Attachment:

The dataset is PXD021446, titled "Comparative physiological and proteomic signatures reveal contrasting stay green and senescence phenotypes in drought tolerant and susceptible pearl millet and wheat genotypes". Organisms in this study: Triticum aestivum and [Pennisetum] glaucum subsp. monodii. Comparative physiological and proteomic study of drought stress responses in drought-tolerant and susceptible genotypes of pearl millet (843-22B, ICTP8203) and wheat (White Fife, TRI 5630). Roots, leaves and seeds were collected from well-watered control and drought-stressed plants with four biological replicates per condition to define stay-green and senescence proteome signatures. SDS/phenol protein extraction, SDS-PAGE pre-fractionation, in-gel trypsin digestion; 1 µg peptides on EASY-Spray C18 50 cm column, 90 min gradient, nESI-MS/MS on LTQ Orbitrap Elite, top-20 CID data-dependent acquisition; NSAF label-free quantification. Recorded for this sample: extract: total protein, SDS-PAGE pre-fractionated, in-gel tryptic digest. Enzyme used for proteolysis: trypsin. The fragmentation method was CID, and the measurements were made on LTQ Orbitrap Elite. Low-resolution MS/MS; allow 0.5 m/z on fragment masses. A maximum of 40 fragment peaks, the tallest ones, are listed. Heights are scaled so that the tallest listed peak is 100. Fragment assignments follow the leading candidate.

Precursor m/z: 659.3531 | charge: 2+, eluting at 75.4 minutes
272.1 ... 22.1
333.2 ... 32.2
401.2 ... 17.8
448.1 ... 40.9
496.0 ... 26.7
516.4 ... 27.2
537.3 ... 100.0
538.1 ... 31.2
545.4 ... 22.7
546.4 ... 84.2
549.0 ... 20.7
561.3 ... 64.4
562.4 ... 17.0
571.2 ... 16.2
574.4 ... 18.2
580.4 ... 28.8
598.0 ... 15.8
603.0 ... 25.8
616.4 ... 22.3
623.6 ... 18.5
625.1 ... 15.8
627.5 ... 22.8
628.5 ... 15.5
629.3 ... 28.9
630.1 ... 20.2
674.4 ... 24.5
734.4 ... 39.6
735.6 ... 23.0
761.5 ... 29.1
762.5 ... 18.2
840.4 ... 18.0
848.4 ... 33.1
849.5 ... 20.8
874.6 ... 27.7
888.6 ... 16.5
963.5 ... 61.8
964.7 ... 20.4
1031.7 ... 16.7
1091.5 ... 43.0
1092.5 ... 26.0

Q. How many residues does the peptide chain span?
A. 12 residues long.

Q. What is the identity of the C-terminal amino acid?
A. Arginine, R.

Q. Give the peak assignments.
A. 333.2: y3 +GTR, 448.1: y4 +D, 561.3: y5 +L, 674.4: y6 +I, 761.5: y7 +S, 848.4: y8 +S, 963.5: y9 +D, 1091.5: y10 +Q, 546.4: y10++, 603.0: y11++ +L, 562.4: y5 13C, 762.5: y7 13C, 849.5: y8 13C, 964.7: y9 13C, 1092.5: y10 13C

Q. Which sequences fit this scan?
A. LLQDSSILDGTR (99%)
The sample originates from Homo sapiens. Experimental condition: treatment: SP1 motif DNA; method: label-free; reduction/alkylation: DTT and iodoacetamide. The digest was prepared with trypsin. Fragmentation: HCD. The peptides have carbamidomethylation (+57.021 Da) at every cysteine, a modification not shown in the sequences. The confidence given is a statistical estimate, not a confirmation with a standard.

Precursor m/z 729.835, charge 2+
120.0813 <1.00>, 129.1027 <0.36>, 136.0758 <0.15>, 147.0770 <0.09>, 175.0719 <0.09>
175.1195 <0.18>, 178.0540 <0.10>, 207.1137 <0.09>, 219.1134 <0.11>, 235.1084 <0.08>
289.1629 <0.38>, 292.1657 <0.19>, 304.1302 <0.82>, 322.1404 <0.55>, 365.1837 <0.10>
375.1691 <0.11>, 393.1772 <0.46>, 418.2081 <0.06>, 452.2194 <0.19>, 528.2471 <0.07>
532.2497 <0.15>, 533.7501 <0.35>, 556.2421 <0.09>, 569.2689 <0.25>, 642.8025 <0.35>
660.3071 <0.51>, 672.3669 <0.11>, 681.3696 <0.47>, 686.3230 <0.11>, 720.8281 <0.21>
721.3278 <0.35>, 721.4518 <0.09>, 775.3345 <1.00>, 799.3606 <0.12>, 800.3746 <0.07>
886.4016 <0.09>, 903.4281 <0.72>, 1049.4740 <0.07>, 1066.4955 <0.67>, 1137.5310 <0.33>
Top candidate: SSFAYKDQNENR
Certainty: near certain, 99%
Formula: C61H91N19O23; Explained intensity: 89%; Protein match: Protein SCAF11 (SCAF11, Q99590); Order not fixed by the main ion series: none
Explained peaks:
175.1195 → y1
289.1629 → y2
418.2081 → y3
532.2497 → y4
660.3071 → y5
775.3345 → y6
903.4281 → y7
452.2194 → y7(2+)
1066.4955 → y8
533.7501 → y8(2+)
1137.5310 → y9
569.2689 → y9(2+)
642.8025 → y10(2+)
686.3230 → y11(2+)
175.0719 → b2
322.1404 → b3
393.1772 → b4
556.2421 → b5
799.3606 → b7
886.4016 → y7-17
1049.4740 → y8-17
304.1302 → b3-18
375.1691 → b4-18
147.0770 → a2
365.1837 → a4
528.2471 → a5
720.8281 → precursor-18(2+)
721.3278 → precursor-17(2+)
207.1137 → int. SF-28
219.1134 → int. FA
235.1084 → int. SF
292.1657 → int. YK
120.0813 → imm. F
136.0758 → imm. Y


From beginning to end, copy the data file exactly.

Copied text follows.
The dataset is PXD021446, titled "Comparative physiological and proteomic signatures reveal contrasting stay green and senescence phenotypes in drought tolerant and susceptible pearl millet and wheat genotypes". Organisms in this study: Triticum aestivum and [Pennisetum] glaucum subsp. monodii. Comparative physiological and proteomic study of drought stress responses in drought-tolerant and susceptible genotypes of pearl millet (843-22B, ICTP8203) and wheat (White Fife, TRI 5630). Roots, leaves and seeds were collected from well-watered control and drought-stressed plants with four biological replicates per condition to define stay-green and senescence proteome signatures. SDS/phenol protein extraction, SDS-PAGE pre-fractionation, in-gel trypsin digestion; 1 µg peptides on EASY-Spray C18 50 cm column, 90 min gradient, nESI-MS/MS on LTQ Orbitrap Elite, top-20 CID data-dependent acquisition; NSAF label-free quantification. Recorded for this sample: extract: total protein, SDS-PAGE pre-fractionated, in-gel tryptic digest. Enzyme used for proteolysis: trypsin. The fragmentation method was CID, and the measurements were made on LTQ Orbitrap Elite. Low-resolution MS/MS; allow 0.5 m/z on fragment masses. A maximum of 40 fragment peaks, the tallest ones, are listed. Heights are scaled so that the tallest listed peak is 100. Fragment assignments follow the leading candidate.

Precursor m/z: 659.3531 | charge: 2+, eluting at 75.4 minutes
272.1 ... 22.1
333.2 ... 32.2
401.2 ... 17.8
448.1 ... 40.9
496.0 ... 26.7
516.4 ... 27.2
537.3 ... 100.0
538.1 ... 31.2
545.4 ... 22.7
546.4 ... 84.2
549.0 ... 20.7
561.3 ... 64.4
562.4 ... 17.0
571.2 ... 16.2
574.4 ... 18.2
580.4 ... 28.8
598.0 ... 15.8
603.0 ... 25.8
616.4 ... 22.3
623.6 ... 18.5
625.1 ... 15.8
627.5 ... 22.8
628.5 ... 15.5
629.3 ... 28.9
630.1 ... 20.2
674.4 ... 24.5
734.4 ... 39.6
735.6 ... 23.0
761.5 ... 29.1
762.5 ... 18.2
840.4 ... 18.0
848.4 ... 33.1
849.5 ... 20.8
874.6 ... 27.7
888.6 ... 16.5
963.5 ... 61.8
964.7 ... 20.4
1031.7 ... 16.7
1091.5 ... 43.0
1092.5 ... 26.0

Q. How many residues does the peptide chain span?
A. 12 residues long.

Q. What is the identity of the C-terminal amino acid?
A. Arginine, R.

Q. Give the peak assignments.
A. 333.2: y3 +GTR, 448.1: y4 +D, 561.3: y5 +L, 674.4: y6 +I, 761.5: y7 +S, 848.4: y8 +S, 963.5: y9 +D, 1091.5: y10 +Q, 546.4: y10++, 603.0: y11++ +L, 562.4: y5 13C, 762.5: y7 13C, 849.5: y8 13C, 964.7: y9 13C, 1092.5: y10 13C

Q. Which sequences fit this scan?
A. LLQDSSILDGTR (99%)
The sample originates from Homo sapiens. Experimental condition: treatment: SP1 motif DNA; method: label-free; reduction/alkylation: DTT and iodoacetamide. The digest was prepared with trypsin. Fragmentation: HCD. The peptides have carbamidomethylation (+57.021 Da) at every cysteine, a modification not shown in the sequences. The confidence given is a statistical estimate, not a confirmation with a standard.

Precursor m/z 729.835, charge 2+
120.0813 <1.00>, 129.1027 <0.36>, 136.0758 <0.15>, 147.0770 <0.09>, 175.0719 <0.09>
175.1195 <0.18>, 178.0540 <0.10>, 207.1137 <0.09>, 219.1134 <0.11>, 235.1084 <0.08>
289.1629 <0.38>, 292.1657 <0.19>, 304.1302 <0.82>, 322.1404 <0.55>, 365.1837 <0.10>
375.1691 <0.11>, 393.1772 <0.46>, 418.2081 <0.06>, 452.2194 <0.19>, 528.2471 <0.07>
532.2497 <0.15>, 533.7501 <0.35>, 556.2421 <0.09>, 569.2689 <0.25>, 642.8025 <0.35>
660.3071 <0.51>, 672.3669 <0.11>, 681.3696 <0.47>, 686.3230 <0.11>, 720.8281 <0.21>
721.3278 <0.35>, 721.4518 <0.09>, 775.3345 <1.00>, 799.3606 <0.12>, 800.3746 <0.07>
886.4016 <0.09>, 903.4281 <0.72>, 1049.4740 <0.07>, 1066.4955 <0.67>, 1137.5310 <0.33>
Top candidate: SSFAYKDQNENR
Certainty: near certain, 99%
Formula: C61H91N19O23; Explained intensity: 89%; Protein match: Protein SCAF11 (SCAF11, Q99590); Order not fixed by the main ion series: none
Explained peaks:
175.1195 → y1
289.1629 → y2
418.2081 → y3
532.2497 → y4
660.3071 → y5
775.3345 → y6
903.4281 → y7
452.2194 → y7(2+)
1066.4955 → y8
533.7501 → y8(2+)
1137.5310 → y9
569.2689 → y9(2+)
642.8025 → y10(2+)
686.3230 → y11(2+)
175.0719 → b2
322.1404 → b3
393.1772 → b4
556.2421 → b5
799.3606 → b7
886.4016 → y7-17
1049.4740 → y8-17
304.1302 → b3-18
375.1691 → b4-18
147.0770 → a2
365.1837 → a4
528.2471 → a5
720.8281 → precursor-18(2+)
721.3278 → precursor-17(2+)
207.1137 → int. SF-28
219.1134 → int. FA
235.1084 → int. SF
292.1657 → int. YK
120.0813 → imm. F
136.0758 → imm. Y